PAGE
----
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Correspondence to: Kuang I Fu, MD, PhD, Department of Gastroenterology, Juntendo University Nerima Hospital, 3-1-10 Nerimatakanodai, Nerima, Tokyo 177-8521, Japan. moc.liamtoh@ignaukuf
Telephone: +81-3-59233111 Fax: +81-3-59233111
We report a unique case of intramucosal carcinoma in a tubulovillous adenoma arising from a single diverticulum. Endoscopic mucosal resection (EMR) was carried out successfully and completely with the assistance of laparoscopy. A 71-year-old man was admitted to our hospital because of melena and anemia. Emergent colonoscopy showed diverticulosis in the right-sided colon. However, endoscopy could not exactly detect the bleeding site. A flat elevated polyp was found within a single diverticulum located in the descending colon and diagnosed as an intramucosal carcinoma, as magnifying chromoendoscopy revealed a type IV pit pattern. As his diverticular bleeding repeated, a right-sided hemicolectomy was decided for treatment, the polyp within the diverticulum was also completely removed by EMR with the assistance of laparoscopy. Although a colonic perforation was detected immediately after EMR, the perforation was closed with endoclips intraluminally and also repaired laparoscopically from the serosal side. Histologically, the resected lesion was an intramucosal well-differentiated adenocarcinoma and the surgical margin was free of tumor.
Colonic neoplasia can arise from the normal mucosa near or within a diverticulum. Adenoma or adenocarcinoma located within a diverticulum is, however, a very rare phenomenon and only sporadic cases have been reported to date[1-8]. The reported cases are often cases of advanced cancers and could only be diagnosed postoperatively. Therefore, the association of adenoma or early cancer with a diverticulum is exceptionally rare[3,4,6-8]. We herein describe a case of intramucosal carcinoma in a tubulovillous adenoma developed in a colonic diverticulum, which could be correctly diagnosed by magnifying chromoendoscopy and was subsequently treated by endoscopic mucosal resection (EMR) with the assistance of laparoscopy.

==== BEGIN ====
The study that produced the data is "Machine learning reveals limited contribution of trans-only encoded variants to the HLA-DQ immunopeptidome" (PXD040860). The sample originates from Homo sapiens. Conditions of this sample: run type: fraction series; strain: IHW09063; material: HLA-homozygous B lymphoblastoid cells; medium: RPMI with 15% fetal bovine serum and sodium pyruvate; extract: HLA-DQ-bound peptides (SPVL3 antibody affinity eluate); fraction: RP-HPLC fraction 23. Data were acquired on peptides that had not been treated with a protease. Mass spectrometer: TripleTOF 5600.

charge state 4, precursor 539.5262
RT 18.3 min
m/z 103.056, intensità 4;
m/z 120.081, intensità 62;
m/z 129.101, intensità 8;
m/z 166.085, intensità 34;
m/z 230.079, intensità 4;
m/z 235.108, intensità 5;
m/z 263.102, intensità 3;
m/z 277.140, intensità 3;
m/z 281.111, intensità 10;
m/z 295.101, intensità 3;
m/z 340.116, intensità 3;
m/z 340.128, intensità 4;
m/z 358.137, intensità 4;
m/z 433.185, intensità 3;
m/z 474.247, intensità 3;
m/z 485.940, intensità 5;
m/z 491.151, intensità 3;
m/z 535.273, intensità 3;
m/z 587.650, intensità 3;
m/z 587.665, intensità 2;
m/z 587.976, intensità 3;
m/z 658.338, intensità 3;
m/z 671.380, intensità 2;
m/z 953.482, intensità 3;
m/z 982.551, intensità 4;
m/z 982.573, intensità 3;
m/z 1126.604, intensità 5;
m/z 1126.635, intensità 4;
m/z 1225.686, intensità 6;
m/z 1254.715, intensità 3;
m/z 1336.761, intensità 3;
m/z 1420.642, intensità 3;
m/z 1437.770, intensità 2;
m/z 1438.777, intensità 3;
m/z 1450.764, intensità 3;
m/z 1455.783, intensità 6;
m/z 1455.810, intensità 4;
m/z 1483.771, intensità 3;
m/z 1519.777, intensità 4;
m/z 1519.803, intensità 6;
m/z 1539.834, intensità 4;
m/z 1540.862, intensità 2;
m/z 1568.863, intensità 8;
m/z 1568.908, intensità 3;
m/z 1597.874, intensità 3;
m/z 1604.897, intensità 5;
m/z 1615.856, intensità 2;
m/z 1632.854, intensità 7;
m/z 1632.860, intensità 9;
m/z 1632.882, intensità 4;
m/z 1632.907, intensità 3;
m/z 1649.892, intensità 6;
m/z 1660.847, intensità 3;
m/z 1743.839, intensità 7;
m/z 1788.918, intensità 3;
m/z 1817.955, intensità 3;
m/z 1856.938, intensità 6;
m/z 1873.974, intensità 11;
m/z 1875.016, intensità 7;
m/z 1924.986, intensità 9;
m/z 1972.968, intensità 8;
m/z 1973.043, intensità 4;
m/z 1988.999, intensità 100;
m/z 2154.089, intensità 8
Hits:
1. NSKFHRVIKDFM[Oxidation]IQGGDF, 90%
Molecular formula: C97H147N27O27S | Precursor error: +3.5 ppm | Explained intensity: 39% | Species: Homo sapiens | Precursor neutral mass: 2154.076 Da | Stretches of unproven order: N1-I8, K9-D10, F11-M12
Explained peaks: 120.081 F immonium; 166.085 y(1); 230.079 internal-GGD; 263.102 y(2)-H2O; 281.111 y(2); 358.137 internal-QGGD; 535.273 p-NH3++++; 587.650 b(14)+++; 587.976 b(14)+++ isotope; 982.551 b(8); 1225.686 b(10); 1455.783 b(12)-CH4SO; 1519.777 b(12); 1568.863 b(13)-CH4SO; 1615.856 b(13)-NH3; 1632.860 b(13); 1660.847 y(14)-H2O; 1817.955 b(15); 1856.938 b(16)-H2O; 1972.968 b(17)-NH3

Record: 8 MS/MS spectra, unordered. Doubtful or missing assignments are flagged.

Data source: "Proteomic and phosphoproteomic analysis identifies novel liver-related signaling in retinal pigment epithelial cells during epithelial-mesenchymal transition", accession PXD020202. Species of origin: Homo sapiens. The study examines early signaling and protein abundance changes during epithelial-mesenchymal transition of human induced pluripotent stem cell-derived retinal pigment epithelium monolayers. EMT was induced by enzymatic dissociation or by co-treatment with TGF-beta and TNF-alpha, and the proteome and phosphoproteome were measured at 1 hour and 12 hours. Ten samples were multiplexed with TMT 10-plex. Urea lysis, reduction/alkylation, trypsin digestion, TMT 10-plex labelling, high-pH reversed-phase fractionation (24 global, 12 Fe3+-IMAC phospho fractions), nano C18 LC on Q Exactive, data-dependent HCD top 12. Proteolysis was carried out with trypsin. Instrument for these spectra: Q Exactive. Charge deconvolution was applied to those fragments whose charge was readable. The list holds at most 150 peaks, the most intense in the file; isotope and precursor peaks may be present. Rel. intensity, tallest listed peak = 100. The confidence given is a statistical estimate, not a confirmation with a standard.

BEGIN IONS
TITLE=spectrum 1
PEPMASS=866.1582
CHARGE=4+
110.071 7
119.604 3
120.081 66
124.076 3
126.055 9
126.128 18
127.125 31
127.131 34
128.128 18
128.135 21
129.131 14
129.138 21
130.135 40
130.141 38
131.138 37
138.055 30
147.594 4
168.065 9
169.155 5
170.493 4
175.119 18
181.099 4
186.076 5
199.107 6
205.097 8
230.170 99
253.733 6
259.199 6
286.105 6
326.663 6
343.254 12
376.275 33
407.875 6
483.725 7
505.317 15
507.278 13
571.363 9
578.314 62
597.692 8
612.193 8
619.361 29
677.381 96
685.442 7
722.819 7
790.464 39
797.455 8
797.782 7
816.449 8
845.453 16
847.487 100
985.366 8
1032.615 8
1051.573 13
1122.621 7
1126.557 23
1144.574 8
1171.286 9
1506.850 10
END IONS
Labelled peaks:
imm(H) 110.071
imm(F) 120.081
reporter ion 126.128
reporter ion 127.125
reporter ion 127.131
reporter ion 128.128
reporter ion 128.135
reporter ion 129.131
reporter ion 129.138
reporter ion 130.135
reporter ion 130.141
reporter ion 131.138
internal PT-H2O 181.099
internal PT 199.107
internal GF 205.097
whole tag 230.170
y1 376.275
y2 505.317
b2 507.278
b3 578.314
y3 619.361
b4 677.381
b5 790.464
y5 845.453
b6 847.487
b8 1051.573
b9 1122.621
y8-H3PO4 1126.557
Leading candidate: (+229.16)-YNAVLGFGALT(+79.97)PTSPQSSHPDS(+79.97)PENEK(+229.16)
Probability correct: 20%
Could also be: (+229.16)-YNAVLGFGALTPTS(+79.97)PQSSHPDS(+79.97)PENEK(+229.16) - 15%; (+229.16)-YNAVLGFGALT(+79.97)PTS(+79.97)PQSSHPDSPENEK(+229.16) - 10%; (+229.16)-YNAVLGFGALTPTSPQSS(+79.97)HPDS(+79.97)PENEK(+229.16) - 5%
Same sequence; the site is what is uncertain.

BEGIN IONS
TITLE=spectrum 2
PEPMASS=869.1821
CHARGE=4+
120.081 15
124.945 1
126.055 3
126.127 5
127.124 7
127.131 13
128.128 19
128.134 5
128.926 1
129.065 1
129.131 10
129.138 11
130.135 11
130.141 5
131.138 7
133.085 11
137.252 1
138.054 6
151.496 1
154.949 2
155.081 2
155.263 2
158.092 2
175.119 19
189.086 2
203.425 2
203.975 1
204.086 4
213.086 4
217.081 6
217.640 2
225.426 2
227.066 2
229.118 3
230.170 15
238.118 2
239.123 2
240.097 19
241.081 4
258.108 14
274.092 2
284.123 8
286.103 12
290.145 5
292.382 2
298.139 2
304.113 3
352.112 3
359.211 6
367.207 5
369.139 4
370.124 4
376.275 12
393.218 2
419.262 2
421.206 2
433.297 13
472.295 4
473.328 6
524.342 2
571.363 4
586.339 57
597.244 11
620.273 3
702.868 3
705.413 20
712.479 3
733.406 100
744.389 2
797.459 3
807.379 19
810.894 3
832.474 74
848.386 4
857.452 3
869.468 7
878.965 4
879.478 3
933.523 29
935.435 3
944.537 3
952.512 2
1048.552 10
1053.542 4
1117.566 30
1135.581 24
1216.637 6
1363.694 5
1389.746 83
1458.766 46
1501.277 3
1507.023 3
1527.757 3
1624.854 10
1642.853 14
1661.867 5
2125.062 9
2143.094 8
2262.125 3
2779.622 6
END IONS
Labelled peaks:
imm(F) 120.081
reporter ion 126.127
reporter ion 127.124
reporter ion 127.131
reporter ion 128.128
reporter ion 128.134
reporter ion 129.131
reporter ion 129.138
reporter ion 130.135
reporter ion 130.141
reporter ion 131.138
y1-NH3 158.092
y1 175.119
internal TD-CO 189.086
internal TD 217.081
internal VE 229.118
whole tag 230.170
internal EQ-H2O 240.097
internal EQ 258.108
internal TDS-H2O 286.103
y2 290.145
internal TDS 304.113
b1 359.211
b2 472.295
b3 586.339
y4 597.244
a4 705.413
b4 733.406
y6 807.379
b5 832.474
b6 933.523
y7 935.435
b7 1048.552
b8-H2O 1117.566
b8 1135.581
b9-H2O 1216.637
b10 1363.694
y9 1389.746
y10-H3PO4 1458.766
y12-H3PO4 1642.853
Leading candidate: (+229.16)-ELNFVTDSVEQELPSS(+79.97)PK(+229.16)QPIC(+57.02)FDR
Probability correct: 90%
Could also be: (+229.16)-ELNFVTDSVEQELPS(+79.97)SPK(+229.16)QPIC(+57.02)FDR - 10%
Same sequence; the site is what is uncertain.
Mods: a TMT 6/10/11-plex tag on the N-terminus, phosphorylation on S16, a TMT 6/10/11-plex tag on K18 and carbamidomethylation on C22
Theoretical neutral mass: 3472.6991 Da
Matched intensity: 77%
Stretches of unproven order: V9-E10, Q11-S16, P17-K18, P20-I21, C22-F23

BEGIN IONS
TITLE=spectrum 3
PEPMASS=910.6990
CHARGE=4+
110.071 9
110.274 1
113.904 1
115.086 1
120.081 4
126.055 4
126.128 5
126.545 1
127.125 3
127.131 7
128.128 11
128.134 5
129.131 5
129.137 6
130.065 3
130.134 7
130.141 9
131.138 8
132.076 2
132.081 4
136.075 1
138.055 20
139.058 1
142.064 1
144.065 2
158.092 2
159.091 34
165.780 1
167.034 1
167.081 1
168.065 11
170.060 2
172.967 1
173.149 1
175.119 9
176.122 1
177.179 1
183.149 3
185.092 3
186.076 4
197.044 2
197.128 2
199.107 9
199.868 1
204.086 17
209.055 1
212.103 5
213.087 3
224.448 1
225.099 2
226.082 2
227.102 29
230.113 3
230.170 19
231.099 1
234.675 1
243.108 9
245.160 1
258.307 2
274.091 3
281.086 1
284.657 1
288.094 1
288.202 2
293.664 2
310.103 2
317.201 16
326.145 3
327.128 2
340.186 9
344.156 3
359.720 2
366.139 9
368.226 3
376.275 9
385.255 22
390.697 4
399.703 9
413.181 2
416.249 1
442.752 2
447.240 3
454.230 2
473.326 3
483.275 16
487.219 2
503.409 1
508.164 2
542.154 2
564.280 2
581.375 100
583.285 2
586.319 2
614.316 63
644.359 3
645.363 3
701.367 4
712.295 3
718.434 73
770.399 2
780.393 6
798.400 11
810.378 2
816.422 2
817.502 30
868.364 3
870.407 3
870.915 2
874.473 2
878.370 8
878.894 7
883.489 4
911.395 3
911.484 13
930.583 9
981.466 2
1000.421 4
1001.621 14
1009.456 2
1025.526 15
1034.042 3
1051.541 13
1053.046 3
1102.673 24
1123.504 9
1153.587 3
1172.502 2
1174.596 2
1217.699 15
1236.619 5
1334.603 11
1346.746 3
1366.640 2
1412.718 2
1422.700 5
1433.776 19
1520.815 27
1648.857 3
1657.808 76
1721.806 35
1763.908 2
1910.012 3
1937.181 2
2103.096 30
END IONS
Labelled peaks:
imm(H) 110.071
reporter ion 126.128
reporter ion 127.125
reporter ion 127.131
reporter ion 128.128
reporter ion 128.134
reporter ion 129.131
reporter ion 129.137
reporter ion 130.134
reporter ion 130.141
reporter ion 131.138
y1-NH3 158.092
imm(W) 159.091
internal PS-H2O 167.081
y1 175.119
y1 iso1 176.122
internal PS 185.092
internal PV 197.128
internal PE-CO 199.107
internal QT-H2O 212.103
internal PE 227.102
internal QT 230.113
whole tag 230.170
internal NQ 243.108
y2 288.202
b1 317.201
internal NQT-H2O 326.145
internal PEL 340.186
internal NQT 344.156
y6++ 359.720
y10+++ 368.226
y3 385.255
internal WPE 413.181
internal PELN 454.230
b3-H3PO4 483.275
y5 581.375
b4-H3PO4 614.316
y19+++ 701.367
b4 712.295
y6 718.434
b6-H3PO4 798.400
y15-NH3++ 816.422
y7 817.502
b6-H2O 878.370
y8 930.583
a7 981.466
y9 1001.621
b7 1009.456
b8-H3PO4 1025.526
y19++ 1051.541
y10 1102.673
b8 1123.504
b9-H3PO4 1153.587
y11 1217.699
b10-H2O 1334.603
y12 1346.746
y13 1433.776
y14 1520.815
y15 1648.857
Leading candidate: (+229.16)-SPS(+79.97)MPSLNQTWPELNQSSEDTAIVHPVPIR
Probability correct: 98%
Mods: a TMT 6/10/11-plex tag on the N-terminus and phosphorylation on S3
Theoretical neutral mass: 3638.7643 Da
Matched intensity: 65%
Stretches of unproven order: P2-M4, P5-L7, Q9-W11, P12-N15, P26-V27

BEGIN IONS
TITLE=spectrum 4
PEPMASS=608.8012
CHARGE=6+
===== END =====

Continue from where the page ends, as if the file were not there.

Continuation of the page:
A 71-year-old man was admitted to our hospital because of melena and anemia. Emergent colonoscopy showed diverticulosis in the right-sided colon. However, endoscopy could not definitely detect the bleeding source. Additionally, colonoscopy showed a single diverticulum in the descending colon, and a flat elevated polyp, 15 mm in diameter, within the diverticulum (Figure (Figure1A).1A). Magnifying chromoendoscopy using 0.4% indigo-carmine dye spraying revealed a type IV pit pattern according to Kudo’s classification (non-invasive pattern according to Fujii’s classification)[9,10] (Figure (Figure1B).1B). Therefore, an endoscopic diagnosis of intramucosal carcinoma was established, and endoscopic resection was thus considered as the first line treatment. As his diverticular bleeding repeated, which could not be managed endoscopically, multiple blood transfusions were thus needed. Right hemicolectomy was decided for treatment. During laparoscopically assisted right hemicolectomy, EMR was also performed to remove the polyp within the diverticulum located in the descending colon. Glycerol was first injected into the submucosal layer to lift the polyp well (non-lifting sign negative), and subsequently EMR was successfully carried out. After EMR, a pin-hole perforation was detected endoscopically and laparoscopically (Figure (Figure1C).1C). Metal clips were used endoscopically to close the perforation which was also repaired laparoscopically. Magnifying chromoendoscopy of the removed lesion disclosed no neoplastic lesions at the surgical lateral margin (Figure (Figure1D).1D). The patient developed anal bleeding 6 d after surgery, and an urgent colonoscopy revealed bleeding at the anastomotic site of right hemicolectomy but not at the EMR site, and the bleeding was successfully stopped with metal clips. Histologically, the removed polyp was an intramucosal well-differentiated adenocarcinoma in a tubulovillous adenoma. No adenoma and adenocarcinoma were found at the lateral and vertical margin of the removed lesion. No muscle layer was identified in the removed lesions on histology.